Bennett Miller’s Foxcatcher (2014) lead me to watch this film. I knew that I liked Foxcatcher , but had reservations for some reason, so I moved Capote to the top of my queue and I now understand it better. His close up cuts to facial expressions, the long takes, the slowing down of the story. I have not made a 2005 top ten list yet, but I’m thinking this is top ten material – I know Joe Wright’s Price and Prejudice is there, as well as quite a few foreign films (Koreeda, Haneke, Dardenne brothers, Herzog). The cast. Philip Seymour Hoffman, one of his greatest performances. Catherine Keener as Harper Lee – who wrote To Kill a Mockingbird, and was Capote’s assistant on In Cold Blood. Clifton Collins Jr. as Perry Smith. Chris Cooper, Bruce Greenwood, Mark Pellegrino. For me, Capote brings Foxcatcher up a notch or two.

Ben Affleck to reteam with Gone Girl director David Fincher for Strangers on a Train remake

Ben Affleck to reteam with Gone Girl director David Fincher for Strangers on a Train remake, January 13, 2015

Gone Girl’s Ben Affleck, David Fincher, Gillian Flynn Plot Strangers On A Train Redo At Warner Bros, 1/13/2015

Number 1, I loved Gone Girl, 2, David Fincher? forgetaboutit, 3, Strangers on a Train may become Strangers on a plane – I’m there. David Fincher? Hell yeah!

Boyhood (2014)

Currently my #1 film for 2014, though I have not seen Clint Eastwood’s American Sniper, The Dardenne brothers’ Two Days, One Night, or Paul Thomas Anderson’s Inherent Vice – which started in our town yesterday. ..

I actually started in on Linklater’s filmography in anticipation of watching Boyhood. I had seen his Dazed and Confused (1993), and then recently watched his before trilogy (out of order) – Before Midnight (2013), Before Sunrise (1995), then Before Sunset (2004). Next up was Slaker (1991) and Bernie (2011). I was hooked with Midnight and his walk-and-talk dolly signature shot. You see variations of this in Boyhood.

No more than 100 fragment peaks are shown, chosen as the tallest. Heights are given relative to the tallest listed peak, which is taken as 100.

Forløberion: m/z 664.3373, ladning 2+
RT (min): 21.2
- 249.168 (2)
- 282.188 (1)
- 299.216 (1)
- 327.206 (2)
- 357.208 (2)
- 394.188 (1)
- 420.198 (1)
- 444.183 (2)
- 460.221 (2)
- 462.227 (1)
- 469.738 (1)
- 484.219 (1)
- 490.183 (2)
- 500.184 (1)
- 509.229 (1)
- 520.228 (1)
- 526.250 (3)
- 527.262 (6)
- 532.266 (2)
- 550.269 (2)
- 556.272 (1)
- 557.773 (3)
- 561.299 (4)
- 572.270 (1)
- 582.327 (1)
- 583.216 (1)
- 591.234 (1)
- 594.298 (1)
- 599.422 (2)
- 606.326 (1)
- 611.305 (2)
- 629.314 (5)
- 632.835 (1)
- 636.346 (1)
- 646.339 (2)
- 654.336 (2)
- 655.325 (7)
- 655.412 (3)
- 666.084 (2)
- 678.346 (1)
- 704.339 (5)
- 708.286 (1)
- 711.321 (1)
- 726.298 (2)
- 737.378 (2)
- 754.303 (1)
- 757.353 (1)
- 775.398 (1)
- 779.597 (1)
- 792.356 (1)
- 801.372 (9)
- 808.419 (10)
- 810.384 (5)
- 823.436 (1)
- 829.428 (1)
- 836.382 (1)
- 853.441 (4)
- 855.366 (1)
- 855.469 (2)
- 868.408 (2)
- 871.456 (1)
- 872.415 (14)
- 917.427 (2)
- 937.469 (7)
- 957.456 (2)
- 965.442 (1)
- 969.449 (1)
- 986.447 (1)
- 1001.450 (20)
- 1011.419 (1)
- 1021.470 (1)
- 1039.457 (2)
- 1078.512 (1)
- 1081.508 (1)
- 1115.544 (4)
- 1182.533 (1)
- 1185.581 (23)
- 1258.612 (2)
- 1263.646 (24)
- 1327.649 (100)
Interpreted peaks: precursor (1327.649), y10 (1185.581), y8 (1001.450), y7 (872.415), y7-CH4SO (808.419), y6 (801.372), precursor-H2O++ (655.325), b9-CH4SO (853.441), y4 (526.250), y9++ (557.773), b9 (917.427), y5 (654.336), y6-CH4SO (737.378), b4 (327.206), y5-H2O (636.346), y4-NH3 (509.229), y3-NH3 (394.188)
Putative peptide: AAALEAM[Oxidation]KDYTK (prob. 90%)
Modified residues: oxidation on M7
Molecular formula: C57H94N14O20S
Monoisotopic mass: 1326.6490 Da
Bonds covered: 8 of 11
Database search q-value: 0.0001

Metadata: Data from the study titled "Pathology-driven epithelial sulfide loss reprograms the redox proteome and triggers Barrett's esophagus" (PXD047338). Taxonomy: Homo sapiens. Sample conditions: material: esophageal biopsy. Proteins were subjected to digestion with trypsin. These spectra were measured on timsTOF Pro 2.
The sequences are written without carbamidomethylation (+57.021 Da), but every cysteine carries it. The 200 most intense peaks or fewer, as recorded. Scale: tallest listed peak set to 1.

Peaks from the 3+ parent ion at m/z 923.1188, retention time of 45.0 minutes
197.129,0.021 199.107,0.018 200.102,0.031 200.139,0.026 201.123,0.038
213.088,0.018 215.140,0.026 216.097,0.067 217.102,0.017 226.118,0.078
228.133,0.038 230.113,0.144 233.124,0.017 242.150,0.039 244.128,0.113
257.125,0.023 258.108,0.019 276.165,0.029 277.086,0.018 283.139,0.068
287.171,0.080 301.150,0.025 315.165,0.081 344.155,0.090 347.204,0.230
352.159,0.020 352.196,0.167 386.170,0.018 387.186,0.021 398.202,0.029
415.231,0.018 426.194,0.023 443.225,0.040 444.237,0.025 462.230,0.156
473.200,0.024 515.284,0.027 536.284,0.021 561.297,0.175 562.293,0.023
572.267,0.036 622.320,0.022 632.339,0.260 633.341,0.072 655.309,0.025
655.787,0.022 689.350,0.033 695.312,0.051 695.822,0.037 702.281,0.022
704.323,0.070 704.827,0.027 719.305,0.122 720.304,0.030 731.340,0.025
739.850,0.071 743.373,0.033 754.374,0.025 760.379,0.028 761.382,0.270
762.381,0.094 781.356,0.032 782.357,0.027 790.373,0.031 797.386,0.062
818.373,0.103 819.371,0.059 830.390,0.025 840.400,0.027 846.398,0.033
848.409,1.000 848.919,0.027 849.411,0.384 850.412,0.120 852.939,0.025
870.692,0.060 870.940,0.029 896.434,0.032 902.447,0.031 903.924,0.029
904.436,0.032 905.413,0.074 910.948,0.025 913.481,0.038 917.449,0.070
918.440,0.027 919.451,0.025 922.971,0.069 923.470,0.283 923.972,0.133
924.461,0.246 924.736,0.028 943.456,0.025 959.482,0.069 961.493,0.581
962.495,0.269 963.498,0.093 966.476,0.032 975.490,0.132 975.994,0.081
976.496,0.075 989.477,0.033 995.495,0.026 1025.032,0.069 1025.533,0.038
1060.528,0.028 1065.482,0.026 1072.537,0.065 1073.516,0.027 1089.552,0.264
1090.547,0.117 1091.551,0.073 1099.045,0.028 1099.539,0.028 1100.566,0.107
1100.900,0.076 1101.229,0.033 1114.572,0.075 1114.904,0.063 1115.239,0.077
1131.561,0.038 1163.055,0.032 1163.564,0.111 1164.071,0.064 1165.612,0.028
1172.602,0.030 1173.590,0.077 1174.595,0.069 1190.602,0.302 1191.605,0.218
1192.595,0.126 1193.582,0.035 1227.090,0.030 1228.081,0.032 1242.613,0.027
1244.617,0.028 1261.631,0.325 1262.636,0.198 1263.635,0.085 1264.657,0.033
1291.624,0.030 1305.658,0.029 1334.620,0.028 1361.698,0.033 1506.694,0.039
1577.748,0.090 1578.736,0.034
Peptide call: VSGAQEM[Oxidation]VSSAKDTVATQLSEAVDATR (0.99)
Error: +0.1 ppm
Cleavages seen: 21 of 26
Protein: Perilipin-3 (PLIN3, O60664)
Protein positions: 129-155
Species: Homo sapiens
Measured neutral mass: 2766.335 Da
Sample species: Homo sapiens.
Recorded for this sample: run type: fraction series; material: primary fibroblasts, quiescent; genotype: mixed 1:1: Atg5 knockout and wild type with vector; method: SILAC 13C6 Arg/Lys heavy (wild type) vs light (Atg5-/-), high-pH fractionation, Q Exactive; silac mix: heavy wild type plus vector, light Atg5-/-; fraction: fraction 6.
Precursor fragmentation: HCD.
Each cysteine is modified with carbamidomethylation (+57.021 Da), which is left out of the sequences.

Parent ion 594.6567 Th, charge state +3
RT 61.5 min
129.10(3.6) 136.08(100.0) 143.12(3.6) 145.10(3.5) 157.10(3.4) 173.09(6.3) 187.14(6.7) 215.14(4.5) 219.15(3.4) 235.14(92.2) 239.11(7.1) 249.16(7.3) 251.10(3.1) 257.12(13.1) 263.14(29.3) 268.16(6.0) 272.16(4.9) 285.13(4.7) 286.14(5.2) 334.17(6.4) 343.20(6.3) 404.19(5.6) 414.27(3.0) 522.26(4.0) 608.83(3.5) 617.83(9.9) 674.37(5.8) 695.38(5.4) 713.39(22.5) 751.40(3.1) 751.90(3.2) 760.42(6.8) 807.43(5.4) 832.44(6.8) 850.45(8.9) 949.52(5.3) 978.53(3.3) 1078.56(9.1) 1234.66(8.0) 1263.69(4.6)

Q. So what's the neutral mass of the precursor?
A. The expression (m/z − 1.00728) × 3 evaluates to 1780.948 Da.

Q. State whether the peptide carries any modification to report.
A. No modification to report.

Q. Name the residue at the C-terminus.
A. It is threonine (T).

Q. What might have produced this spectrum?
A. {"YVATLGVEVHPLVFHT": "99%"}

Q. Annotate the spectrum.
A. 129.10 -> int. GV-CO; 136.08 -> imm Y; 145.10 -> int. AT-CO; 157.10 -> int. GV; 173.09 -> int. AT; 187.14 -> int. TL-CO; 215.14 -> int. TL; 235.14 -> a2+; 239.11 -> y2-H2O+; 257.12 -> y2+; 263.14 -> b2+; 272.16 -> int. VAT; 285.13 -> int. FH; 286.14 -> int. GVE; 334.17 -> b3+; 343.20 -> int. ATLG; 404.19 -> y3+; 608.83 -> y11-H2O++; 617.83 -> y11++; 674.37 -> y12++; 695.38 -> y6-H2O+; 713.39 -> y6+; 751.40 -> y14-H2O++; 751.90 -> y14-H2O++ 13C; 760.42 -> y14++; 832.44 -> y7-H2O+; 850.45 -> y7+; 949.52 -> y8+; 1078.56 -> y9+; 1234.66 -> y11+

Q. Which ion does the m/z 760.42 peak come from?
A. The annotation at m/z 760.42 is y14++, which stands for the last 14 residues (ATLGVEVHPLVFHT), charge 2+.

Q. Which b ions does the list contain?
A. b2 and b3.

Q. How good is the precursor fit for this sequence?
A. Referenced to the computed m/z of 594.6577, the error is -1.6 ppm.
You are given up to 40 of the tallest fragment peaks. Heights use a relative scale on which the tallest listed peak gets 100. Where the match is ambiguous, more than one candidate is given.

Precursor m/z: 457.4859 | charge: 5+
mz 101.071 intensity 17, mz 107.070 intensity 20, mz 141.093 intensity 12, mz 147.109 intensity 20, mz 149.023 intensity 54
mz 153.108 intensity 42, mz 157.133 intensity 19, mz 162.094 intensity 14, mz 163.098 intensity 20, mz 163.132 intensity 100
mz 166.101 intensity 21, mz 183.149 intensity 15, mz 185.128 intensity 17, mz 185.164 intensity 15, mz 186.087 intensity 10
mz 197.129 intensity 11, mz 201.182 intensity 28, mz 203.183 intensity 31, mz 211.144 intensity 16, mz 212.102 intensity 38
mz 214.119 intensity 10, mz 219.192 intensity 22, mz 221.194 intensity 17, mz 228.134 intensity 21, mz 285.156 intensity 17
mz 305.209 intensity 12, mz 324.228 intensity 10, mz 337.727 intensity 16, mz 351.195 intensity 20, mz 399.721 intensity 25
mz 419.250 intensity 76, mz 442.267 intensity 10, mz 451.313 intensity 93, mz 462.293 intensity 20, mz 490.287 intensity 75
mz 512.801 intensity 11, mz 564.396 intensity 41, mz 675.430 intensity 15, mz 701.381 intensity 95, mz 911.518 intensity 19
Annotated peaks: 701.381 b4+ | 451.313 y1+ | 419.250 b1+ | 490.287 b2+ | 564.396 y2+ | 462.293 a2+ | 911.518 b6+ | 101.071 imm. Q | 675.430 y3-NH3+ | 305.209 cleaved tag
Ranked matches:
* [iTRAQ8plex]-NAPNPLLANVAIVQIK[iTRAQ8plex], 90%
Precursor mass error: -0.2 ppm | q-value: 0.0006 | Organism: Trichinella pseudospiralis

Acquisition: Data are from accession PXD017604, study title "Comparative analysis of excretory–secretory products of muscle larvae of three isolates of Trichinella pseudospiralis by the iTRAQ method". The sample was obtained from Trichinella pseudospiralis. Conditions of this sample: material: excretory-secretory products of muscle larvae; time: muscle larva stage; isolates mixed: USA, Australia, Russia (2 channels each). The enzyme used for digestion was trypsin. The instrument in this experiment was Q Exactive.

While I had the chance to see this in a theater, his films were still a mystery to me. Though I have actually found a positive for the upcoming awards season: I could possibly watch Boyhood on the big screen! I won’t miss my chance this time. When I got the brand new, never used with no scratches shiny mirror dvd from Netflix, I watched it twice before I mailed it back.

Patricia Arquette steals this one.

I like how he depicts the echos in life, which we may or may not notice and chalk up to deja vu. An example:

The scene near the beginning of Mason laying with hands behind head eyes rolled up listening to his mom and boyfriend argue, with the concentration that only a child could have in trying to interpret what is going on, and later when she divorces, and remarries her professor, his brother (in law) sits in the same position while all 4 listen to both parents fight it out in another room.

I rarely rate a film 5 out of 5 stars, but Boyhood rounds up. My other 5 star films from recent memory:

The Scent of Green Papaya (1993)
Tokyo Twilight (1957)
Late Autumn (1963)
Late Spring (1949)
The River (1951)

Linklater has already said that Criterion Collection will give their treatment to this – I know my next Criterion purchase. Though Slacker is right up there as it includes his first film It’s Impossible to Learn to Plow by Reading Books (1988).